Phantom Thread - Review

February 24, 2018



    
    Just like one of Reynolds Woodcock dresses, Phantom thread sheds a stunning layer to hide its truth. On the outside, it tells a peculiar love story in a melodramatic setting. But on the inside, there is a respectable commentary on the nature of emotionally abusive relationships. 

  There's no arguing ‘Paul Thomas Anderson' talent as a filmmaker, and his ability to make you feel raw emotions. However, I find his films too heavy for a casual movie night, and Phantom Thread didn't disappoint. Dressmaker Reynold Woodcock stumbles upon Alma, a waitress he takes a great liking to. As the slow-paced events unfold, the truth begins to unravel. Woodcock's rigid nature exposes itself to be an emotionally abusive one, where he spends most of the movie trying to make Alma behave like one of his mannequins. Even though it's slow paced, I've never found myself bored. It's not an easy thing for a drama film to leave me at the edge of my seat with anticipation, but the tension it brings is a huge but a complementary contrast to the calm nature of the movie.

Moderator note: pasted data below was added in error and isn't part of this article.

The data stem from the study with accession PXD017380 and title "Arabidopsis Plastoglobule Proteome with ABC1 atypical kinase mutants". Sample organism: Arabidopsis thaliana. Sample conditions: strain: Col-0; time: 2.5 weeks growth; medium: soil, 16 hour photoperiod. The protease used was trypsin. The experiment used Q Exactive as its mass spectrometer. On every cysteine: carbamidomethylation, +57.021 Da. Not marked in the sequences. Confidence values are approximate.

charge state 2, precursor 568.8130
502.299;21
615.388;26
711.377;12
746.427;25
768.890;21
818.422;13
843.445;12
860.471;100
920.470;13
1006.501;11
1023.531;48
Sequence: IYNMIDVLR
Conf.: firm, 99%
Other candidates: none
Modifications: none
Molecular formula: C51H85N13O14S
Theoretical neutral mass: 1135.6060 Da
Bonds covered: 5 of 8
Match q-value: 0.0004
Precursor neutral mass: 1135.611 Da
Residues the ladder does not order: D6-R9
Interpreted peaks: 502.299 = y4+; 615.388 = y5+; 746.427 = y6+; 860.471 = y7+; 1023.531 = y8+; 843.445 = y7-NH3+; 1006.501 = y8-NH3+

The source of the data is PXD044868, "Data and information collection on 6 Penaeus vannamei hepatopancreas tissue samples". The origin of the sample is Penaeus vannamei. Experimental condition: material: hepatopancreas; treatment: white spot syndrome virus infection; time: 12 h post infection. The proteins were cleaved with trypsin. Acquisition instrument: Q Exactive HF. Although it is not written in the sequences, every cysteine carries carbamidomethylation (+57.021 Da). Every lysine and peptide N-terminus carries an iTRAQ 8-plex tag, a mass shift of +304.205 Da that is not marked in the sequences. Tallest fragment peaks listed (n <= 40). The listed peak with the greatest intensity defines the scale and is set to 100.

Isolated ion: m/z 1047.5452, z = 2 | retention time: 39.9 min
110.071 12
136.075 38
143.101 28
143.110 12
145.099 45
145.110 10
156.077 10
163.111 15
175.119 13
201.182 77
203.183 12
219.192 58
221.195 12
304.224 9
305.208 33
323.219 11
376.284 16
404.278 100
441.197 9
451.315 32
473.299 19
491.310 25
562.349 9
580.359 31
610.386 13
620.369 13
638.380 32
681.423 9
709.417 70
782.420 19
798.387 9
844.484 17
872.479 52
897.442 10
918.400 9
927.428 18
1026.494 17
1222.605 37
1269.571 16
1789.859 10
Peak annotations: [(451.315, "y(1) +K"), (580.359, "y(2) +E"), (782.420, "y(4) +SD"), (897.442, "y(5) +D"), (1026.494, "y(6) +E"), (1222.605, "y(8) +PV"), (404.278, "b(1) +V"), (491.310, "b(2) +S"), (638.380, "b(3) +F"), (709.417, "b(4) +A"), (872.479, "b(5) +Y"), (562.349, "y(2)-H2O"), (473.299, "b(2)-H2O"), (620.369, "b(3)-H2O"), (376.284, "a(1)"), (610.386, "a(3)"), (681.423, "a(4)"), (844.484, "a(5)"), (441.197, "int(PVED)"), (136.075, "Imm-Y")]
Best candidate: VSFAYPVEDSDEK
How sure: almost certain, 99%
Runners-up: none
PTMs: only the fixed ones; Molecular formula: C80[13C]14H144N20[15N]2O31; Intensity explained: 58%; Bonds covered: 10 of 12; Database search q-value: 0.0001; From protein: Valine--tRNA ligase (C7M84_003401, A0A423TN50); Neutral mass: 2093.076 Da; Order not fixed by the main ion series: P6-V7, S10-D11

‘Daniel Day-Lewis'' final performance is a graceful cherry on top of his very impressive career. It's so striking that I can't imagine anyone else playing Reynold Woodcock and pulling it off. The big surprise was ‘Vicky Krieps' playing Alma. Her exquisite performance leaves an unforgettable taste and harmonizes with Lewis' seamlessly. ‘Lesley Manville' performance as Cyril steals the show. She plays her stiff character rigidly and doesn't fail to bring some moments of levity the movie needs.


    There's nothing interesting about Phantom Thread on the surface. No trailer hyped me up and the plot description sounded generic. But after experiencing it my opinion changed quickly. It's one of Anderson's only movies where I wanted to watch it again immediately. And just like Woodcock and Alma's relationship, Phantom Thread is brilliant and unconventional. It won't make you feel good, but you will bizarrely fall in love with it.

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